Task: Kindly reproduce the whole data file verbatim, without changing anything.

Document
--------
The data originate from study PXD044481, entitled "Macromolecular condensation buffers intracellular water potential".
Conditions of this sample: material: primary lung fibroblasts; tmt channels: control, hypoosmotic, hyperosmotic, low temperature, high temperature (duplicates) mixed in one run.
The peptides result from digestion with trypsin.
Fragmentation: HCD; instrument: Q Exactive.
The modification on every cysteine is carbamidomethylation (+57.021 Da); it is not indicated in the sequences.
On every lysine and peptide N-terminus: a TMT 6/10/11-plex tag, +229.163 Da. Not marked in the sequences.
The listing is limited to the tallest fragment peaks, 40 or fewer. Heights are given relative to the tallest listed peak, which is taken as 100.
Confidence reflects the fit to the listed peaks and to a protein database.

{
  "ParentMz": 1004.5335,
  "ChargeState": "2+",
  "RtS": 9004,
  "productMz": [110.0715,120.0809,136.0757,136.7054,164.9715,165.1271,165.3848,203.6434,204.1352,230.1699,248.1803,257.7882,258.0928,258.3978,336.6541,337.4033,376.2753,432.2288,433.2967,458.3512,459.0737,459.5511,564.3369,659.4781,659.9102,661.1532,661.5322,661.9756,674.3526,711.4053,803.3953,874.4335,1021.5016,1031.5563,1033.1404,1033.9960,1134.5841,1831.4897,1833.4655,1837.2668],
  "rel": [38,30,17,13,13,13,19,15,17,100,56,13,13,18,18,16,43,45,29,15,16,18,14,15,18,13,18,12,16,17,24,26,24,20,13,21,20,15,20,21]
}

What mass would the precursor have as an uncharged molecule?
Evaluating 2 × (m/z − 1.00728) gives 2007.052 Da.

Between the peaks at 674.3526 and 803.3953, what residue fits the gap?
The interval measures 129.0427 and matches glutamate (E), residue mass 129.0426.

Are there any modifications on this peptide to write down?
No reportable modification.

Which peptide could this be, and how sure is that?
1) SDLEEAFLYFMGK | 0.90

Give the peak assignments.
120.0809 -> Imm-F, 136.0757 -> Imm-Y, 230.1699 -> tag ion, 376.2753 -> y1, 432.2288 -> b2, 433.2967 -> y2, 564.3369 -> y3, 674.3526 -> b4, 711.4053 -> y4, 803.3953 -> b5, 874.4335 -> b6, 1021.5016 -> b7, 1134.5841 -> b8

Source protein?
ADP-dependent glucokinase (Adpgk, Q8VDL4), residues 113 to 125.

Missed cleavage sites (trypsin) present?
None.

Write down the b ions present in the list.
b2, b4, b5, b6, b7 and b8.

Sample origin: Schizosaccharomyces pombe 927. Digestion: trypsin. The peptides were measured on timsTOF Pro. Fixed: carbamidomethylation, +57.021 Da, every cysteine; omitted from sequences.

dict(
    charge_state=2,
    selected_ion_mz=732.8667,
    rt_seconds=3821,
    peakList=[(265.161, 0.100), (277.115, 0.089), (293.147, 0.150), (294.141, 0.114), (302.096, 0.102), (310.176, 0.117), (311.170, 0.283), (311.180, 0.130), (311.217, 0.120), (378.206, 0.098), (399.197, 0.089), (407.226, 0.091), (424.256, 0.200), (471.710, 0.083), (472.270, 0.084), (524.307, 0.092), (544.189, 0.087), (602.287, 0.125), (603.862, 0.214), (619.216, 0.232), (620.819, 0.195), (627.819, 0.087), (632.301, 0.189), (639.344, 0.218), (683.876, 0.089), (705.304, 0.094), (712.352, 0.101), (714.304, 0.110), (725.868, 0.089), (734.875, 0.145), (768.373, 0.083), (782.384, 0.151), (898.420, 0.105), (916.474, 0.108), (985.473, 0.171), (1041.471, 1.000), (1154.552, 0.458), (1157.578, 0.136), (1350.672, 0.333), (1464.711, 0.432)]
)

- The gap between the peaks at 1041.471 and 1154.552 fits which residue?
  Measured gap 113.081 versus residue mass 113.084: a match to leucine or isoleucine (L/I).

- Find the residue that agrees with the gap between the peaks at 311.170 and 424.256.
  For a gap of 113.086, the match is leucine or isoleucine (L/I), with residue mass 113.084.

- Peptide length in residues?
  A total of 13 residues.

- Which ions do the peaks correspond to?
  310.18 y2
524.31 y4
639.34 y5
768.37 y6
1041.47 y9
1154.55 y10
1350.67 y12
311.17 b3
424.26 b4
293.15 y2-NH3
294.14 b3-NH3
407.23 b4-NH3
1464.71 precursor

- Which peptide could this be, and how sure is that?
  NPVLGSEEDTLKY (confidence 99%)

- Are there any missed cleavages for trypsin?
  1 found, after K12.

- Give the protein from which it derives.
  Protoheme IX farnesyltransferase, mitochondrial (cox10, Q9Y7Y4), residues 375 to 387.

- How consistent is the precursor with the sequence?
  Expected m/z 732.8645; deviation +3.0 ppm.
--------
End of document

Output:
The data originate from study PXD044481, entitled "Macromolecular condensation buffers intracellular water potential".
Conditions of this sample: material: primary lung fibroblasts; tmt channels: control, hypoosmotic, hyperosmotic, low temperature, high temperature (duplicates) mixed in one run.
The peptides result from digestion with trypsin.
Fragmentation: HCD; instrument: Q Exactive.
The modification on every cysteine is carbamidomethylation (+57.021 Da); it is not indicated in the sequences.
On every lysine and peptide N-terminus: a TMT 6/10/11-plex tag, +229.163 Da. Not marked in the sequences.
The listing is limited to the tallest fragment peaks, 40 or fewer. Heights are given relative to the tallest listed peak, which is taken as 100.
Confidence reflects the fit to the listed peaks and to a protein database.

{
  "ParentMz": 1004.5335,
  "ChargeState": "2+",
  "RtS": 9004,
  "productMz": [110.0715,120.0809,136.0757,136.7054,164.9715,165.1271,165.3848,203.6434,204.1352,230.1699,248.1803,257.7882,258.0928,258.3978,336.6541,337.4033,376.2753,432.2288,433.2967,458.3512,459.0737,459.5511,564.3369,659.4781,659.9102,661.1532,661.5322,661.9756,674.3526,711.4053,803.3953,874.4335,1021.5016,1031.5563,1033.1404,1033.9960,1134.5841,1831.4897,1833.4655,1837.2668],
  "rel": [38,30,17,13,13,13,19,15,17,100,56,13,13,18,18,16,43,45,29,15,16,18,14,15,18,13,18,12,16,17,24,26,24,20,13,21,20,15,20,21]
}

What mass would the precursor have as an uncharged molecule?
Evaluating 2 × (m/z − 1.00728) gives 2007.052 Da.

Between the peaks at 674.3526 and 803.3953, what residue fits the gap?
The interval measures 129.0427 and matches glutamate (E), residue mass 129.0426.

Are there any modifications on this peptide to write down?
No reportable modification.

Which peptide could this be, and how sure is that?
1) SDLEEAFLYFMGK | 0.90

Give the peak assignments.
120.0809 -> Imm-F, 136.0757 -> Imm-Y, 230.1699 -> tag ion, 376.2753 -> y1, 432.2288 -> b2, 433.2967 -> y2, 564.3369 -> y3, 674.3526 -> b4, 711.4053 -> y4, 803.3953 -> b5, 874.4335 -> b6, 1021.5016 -> b7, 1134.5841 -> b8

Source protein?
ADP-dependent glucokinase (Adpgk, Q8VDL4), residues 113 to 125.

Missed cleavage sites (trypsin) present?
None.

Write down the b ions present in the list.
b2, b4, b5, b6, b7 and b8.

Sample origin: Schizosaccharomyces pombe 927. Digestion: trypsin. The peptides were measured on timsTOF Pro. Fixed: carbamidomethylation, +57.021 Da, every cysteine; omitted from sequences.

dict(
    charge_state=2,
    selected_ion_mz=732.8667,
    rt_seconds=3821,
    peakList=[(265.161, 0.100), (277.115, 0.089), (293.147, 0.150), (294.141, 0.114), (302.096, 0.102), (310.176, 0.117), (311.170, 0.283), (311.180, 0.130), (311.217, 0.120), (378.206, 0.098), (399.197, 0.089), (407.226, 0.091), (424.256, 0.200), (471.710, 0.083), (472.270, 0.084), (524.307, 0.092), (544.189, 0.087), (602.287, 0.125), (603.862, 0.214), (619.216, 0.232), (620.819, 0.195), (627.819, 0.087), (632.301, 0.189), (639.344, 0.218), (683.876, 0.089), (705.304, 0.094), (712.352, 0.101), (714.304, 0.110), (725.868, 0.089), (734.875, 0.145), (768.373, 0.083), (782.384, 0.151), (898.420, 0.105), (916.474, 0.108), (985.473, 0.171), (1041.471, 1.000), (1154.552, 0.458), (1157.578, 0.136), (1350.672, 0.333), (1464.711, 0.432)]
)

- The gap between the peaks at 1041.471 and 1154.552 fits which residue?
  Measured gap 113.081 versus residue mass 113.084: a match to leucine or isoleucine (L/I).

- Find the residue that agrees with the gap between the peaks at 311.170 and 424.256.
  For a gap of 113.086, the match is leucine or isoleucine (L/I), with residue mass 113.084.

- Peptide length in residues?
  A total of 13 residues.

- Which ions do the peaks correspond to?
  310.18 y2
524.31 y4
639.34 y5
768.37 y6
1041.47 y9
1154.55 y10
1350.67 y12
311.17 b3
424.26 b4
293.15 y2-NH3
294.14 b3-NH3
407.23 b4-NH3
1464.71 precursor

- Which peptide could this be, and how sure is that?
  NPVLGSEEDTLKY (confidence 99%)

- Are there any missed cleavages for trypsin?
  1 found, after K12.

- Give the protein from which it derives.
  Protoheme IX farnesyltransferase, mitochondrial (cox10, Q9Y7Y4), residues 375 to 387.

- How consistent is the precursor with the sequence?
  Expected m/z 732.8645; deviation +3.0 ppm.